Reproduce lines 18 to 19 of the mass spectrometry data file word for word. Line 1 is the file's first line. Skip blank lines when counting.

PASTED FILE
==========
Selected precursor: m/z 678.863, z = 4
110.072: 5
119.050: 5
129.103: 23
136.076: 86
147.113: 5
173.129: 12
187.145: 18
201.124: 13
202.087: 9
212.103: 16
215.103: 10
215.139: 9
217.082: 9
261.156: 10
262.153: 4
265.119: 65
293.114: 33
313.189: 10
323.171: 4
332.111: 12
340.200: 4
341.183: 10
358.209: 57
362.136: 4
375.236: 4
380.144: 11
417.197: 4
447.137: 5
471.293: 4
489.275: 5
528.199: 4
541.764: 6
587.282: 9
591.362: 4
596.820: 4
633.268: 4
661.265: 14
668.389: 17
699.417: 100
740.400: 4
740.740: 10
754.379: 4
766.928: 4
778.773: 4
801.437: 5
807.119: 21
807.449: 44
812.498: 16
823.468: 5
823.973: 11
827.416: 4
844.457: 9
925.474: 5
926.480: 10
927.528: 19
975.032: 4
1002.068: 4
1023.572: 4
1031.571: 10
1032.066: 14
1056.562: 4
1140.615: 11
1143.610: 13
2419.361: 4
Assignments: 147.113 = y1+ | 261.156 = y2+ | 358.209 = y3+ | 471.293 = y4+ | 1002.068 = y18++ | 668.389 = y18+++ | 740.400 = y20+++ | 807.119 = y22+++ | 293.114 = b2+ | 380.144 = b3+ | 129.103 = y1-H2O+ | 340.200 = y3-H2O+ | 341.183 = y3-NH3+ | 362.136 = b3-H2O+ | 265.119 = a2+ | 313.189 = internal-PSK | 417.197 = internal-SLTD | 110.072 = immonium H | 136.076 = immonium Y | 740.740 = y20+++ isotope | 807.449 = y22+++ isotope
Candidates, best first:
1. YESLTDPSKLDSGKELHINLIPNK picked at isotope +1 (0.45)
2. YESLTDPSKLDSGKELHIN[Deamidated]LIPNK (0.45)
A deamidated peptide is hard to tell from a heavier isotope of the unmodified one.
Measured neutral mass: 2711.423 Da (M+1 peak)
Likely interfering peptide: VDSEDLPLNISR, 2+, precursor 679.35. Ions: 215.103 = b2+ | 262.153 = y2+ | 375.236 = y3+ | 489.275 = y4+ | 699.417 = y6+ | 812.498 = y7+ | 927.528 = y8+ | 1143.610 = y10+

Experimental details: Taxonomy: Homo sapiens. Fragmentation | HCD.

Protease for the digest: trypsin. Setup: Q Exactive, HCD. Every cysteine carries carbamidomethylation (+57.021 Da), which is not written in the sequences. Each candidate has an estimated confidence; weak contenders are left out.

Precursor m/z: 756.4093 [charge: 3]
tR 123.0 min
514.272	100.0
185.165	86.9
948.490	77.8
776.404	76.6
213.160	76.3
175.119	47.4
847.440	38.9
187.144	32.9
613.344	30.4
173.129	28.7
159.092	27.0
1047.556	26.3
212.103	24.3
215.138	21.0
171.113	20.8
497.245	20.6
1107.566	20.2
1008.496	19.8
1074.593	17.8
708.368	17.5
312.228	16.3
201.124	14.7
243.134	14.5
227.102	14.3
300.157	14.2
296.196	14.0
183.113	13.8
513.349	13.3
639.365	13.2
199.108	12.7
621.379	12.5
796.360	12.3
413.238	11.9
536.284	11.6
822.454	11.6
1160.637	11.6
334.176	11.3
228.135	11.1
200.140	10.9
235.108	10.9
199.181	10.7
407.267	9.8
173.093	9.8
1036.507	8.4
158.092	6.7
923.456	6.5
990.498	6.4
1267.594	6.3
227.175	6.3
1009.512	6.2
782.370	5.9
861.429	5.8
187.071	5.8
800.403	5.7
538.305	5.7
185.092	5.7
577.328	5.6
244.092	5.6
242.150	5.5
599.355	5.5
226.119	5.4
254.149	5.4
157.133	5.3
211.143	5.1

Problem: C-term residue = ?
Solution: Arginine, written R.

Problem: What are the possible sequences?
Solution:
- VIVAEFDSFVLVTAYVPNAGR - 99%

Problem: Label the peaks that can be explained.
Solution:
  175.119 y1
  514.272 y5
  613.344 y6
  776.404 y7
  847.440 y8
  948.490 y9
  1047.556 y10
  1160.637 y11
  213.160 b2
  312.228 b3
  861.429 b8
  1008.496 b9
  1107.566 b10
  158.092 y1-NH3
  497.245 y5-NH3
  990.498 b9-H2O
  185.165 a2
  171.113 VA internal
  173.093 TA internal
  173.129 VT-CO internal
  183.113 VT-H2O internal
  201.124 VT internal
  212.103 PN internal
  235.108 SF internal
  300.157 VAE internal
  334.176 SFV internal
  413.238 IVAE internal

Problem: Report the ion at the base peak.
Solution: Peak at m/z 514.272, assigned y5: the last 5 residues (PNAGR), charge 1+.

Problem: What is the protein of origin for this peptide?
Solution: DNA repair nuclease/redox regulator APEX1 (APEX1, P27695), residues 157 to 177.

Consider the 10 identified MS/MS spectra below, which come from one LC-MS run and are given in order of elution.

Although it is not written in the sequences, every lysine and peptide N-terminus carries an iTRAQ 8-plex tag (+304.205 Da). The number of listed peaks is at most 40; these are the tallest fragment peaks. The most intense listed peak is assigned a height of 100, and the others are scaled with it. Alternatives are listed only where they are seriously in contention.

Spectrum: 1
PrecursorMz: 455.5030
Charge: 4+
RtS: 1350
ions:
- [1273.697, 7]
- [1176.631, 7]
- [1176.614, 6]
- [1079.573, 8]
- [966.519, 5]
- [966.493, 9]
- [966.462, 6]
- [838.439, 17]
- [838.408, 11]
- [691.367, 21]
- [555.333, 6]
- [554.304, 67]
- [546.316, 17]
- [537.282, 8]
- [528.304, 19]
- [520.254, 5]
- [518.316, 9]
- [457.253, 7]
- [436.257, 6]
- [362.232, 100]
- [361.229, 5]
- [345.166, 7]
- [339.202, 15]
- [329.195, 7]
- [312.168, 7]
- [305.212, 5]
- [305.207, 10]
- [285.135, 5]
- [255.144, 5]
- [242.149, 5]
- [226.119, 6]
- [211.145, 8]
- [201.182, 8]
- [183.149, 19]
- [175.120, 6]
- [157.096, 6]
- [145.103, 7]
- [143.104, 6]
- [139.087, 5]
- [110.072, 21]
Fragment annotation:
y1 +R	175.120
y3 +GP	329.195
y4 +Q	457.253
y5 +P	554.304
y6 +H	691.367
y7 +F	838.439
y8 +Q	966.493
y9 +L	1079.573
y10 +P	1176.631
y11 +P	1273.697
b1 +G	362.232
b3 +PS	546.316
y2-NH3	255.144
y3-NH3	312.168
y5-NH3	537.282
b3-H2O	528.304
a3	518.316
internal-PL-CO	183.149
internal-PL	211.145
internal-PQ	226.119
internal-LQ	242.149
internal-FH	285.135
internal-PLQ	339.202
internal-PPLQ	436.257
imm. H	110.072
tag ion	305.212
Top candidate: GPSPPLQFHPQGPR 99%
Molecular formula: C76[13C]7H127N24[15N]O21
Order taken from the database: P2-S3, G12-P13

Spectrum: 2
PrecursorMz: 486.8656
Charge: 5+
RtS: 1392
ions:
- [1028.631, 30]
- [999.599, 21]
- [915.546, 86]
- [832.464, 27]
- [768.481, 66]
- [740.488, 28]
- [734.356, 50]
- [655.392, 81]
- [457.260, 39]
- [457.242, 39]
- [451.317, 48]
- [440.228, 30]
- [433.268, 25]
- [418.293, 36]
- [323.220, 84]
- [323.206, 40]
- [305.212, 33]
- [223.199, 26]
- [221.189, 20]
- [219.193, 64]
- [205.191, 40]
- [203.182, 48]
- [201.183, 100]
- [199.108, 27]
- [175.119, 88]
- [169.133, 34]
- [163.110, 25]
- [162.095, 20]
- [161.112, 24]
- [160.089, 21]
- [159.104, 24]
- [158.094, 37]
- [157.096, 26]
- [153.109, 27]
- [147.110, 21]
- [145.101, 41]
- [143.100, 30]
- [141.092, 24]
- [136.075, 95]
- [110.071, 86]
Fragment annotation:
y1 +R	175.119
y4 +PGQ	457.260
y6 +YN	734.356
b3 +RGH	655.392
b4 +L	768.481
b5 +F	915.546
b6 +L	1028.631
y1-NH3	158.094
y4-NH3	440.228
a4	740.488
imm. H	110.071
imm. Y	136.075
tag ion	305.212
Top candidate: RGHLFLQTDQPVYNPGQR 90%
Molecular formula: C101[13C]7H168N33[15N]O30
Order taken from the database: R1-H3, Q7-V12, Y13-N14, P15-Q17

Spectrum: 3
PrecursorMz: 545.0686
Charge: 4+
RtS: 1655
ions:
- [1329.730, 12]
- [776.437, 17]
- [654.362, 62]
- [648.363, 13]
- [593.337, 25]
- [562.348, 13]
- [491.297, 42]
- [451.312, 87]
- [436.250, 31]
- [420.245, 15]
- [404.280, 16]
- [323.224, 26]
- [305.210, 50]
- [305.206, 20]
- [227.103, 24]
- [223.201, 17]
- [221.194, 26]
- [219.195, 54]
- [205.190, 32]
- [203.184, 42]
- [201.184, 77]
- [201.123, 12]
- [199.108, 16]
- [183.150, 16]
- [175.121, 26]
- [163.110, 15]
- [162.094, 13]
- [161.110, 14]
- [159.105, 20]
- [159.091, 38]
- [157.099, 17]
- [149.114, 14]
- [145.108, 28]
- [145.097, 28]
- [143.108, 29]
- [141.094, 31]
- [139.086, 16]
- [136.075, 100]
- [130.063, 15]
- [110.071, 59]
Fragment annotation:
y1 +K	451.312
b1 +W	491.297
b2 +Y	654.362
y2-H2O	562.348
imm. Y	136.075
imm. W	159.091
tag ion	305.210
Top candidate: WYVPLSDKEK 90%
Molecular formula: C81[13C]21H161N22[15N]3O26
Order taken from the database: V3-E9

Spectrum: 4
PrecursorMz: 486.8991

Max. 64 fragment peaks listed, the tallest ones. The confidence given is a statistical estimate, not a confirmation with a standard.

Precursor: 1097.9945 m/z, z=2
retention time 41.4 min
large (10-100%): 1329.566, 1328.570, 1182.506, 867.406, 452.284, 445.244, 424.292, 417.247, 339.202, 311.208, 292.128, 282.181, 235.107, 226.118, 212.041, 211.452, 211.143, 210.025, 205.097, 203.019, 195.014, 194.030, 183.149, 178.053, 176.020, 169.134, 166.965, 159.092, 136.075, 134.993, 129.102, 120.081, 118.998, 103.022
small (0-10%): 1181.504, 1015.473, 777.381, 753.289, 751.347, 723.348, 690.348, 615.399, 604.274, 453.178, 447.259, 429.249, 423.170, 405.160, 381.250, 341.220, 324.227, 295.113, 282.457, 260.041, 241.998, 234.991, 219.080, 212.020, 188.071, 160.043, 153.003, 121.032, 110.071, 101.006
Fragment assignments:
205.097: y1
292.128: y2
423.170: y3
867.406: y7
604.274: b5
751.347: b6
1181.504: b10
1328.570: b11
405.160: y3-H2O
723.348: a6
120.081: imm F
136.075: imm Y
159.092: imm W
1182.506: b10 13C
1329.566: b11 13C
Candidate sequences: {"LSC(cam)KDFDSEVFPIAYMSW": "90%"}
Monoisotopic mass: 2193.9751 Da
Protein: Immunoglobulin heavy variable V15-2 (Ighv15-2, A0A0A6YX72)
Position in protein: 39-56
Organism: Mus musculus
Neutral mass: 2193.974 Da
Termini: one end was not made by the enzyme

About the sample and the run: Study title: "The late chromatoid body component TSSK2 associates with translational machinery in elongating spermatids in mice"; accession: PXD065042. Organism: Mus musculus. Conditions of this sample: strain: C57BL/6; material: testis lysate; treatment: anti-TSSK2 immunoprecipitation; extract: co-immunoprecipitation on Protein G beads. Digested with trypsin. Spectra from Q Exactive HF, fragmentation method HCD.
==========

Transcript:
293.114: 33
313.189: 10